A Utah lawmaker wants his state’s legislature to take another look at its laws against polygamy, MSN reports. The Beehive State officially outlaws polygamy, but many people in the state still openly participate in plural marriages.
Utah’s relationship with polygamy is “complicated,” says writer Andrew O’Reilly. The state was founded, settled, and to this day is overwhelmingly populated by people who adhere to the teachings of the Church of Jesus Christ of Latter Day Saints (LDS), or “Mormons,” more colloquially.
According to The Conversation, Mormons initially practiced polygamy; indeed, by the 1880s as many as 20-30 percent of Mormon families practiced polygamy. However, around this time, polygamy was made a federal offense, which presented problems for the Utah Territory and its bid for statehood. And so it was that, in 1890, LDS Church President Wilford W. Woodruff announced that the church would no longer sanction plural marriages. Similarly, the practice was outlawed in the Utah Territory, and later, the state of Utah. Indeed, in 2017, Utah’s legislature made polygamy a felony punishable by up to five years in prison.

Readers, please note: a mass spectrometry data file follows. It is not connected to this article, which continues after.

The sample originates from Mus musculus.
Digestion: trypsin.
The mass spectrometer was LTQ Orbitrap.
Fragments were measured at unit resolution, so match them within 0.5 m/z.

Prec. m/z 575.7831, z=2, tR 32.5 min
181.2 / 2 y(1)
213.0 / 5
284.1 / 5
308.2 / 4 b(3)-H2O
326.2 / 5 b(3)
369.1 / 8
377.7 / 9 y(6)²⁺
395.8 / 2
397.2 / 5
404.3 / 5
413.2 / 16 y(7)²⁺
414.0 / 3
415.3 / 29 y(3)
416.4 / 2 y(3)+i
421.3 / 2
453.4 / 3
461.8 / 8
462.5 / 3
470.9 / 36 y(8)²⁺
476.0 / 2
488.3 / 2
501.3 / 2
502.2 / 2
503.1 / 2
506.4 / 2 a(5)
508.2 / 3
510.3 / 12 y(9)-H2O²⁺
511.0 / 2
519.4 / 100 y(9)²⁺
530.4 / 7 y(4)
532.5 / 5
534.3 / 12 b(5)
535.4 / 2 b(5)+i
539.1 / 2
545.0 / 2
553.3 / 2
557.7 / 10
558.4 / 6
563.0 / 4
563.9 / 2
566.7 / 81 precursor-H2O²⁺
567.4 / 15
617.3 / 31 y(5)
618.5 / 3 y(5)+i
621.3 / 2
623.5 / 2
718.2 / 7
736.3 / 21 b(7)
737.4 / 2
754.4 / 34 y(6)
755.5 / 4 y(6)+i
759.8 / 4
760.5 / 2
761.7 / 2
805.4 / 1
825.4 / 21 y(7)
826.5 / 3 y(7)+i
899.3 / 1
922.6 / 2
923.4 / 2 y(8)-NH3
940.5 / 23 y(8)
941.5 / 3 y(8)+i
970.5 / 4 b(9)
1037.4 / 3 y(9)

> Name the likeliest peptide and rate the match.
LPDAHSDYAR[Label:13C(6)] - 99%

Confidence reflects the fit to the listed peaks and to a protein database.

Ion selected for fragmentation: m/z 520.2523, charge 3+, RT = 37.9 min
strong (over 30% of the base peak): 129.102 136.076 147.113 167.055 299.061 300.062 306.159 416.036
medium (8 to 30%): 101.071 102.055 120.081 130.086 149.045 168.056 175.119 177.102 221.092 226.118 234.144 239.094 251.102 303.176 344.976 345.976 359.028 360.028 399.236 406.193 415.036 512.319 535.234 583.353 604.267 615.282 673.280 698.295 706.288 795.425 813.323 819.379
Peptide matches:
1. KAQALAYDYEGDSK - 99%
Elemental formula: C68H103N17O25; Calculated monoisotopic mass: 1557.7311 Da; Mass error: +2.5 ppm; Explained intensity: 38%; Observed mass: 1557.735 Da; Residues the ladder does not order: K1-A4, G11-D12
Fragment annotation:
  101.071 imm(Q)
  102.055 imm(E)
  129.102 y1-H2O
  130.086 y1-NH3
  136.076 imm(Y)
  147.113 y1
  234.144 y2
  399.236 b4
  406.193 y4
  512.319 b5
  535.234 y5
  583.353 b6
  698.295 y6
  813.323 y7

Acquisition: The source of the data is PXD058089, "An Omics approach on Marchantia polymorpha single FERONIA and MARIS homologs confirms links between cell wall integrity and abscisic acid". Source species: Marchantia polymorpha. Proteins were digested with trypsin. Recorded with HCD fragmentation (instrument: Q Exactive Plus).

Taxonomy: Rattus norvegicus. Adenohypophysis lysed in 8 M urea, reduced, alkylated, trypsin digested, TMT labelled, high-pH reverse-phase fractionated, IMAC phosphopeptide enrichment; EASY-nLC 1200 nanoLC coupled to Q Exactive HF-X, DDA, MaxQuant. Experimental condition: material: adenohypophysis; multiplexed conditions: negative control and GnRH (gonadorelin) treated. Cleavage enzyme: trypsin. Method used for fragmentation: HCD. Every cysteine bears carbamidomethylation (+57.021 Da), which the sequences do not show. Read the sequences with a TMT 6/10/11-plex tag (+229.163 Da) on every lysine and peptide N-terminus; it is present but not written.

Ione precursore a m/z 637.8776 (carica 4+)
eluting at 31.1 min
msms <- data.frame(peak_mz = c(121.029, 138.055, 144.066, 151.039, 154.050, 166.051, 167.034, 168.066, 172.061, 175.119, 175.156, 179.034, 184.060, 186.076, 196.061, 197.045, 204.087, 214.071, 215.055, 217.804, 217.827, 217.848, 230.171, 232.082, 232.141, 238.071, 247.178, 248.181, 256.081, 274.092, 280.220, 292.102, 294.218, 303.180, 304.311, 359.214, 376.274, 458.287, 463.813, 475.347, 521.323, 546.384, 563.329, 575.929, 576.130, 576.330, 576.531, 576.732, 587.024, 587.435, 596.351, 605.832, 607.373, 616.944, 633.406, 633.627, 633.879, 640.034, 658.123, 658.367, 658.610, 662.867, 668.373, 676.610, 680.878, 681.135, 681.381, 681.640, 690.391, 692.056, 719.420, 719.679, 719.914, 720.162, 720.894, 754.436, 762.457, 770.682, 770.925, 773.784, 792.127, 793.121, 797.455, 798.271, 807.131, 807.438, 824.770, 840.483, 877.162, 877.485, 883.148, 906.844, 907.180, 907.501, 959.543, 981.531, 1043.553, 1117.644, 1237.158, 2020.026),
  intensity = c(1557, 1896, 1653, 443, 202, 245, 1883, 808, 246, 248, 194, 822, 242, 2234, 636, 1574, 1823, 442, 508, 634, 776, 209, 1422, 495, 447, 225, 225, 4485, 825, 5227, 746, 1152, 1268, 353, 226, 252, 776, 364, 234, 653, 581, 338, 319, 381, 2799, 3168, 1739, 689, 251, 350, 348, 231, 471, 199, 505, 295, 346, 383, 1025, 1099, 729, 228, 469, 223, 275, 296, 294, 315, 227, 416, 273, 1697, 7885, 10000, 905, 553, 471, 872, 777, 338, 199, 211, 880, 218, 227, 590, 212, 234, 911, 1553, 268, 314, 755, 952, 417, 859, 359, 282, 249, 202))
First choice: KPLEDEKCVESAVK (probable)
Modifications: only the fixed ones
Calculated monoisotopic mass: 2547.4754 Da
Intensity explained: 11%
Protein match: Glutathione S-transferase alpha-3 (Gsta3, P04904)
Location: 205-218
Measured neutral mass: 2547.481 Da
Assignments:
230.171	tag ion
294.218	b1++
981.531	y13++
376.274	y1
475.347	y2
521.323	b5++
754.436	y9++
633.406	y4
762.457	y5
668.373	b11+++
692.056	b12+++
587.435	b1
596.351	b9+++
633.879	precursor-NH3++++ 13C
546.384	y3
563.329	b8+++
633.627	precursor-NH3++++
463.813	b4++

However, polygamy still goes on in some Mormon communities, in Utah and elsewhere. What’s more, authorities are generally reluctant to prosecute polygamy unless there’s evidence of another crime in connection with it, such as abuse or fraud.
Utah state Senator Deidre Henderson, of Spanish Fork, wants the state legislature to revisit those laws. Specifically, she wants to turn polygamy from a felony into a minor criminal offense punishable only by a small fine, not unlike a traffic ticket.
Sen. Deidre Henderson said the measure would encourage people in plural families to report frauds and abuse without fear of being prosecuted for polygamy itself https://t.co/3UyBLzB50e— Rebecca Green (@wordofgreen) September 2, 2019
Her reasoning is that, if the fines for polygamy are comparatively small, more women and children victimized by the practice will come forward to report abuse and/or fraud.
“The general intent behind it is to make sure we are not continuing to create a situation where the victims and witnesses of crimes are afraid to report it because of the lifestyle that they’ve lived,” she said.
However, Casey Faucon, an assistant professor at the University of Alabama Law School, is not convinced.
“I’m not sure that redoing the law to make polygamy less of an offense will have the intended effect they hope for. It takes more than just changing a law to get people to come forward and report abusive situations,” she said.
Supporters of the bill also point to another possible benefit: lowering the penalty for polygamy to a minor offense will make it easier for authorities to prosecute other crimes that are often concurrent with polygamy, such as spousal or child abuse, welfare fraud, and human trafficking.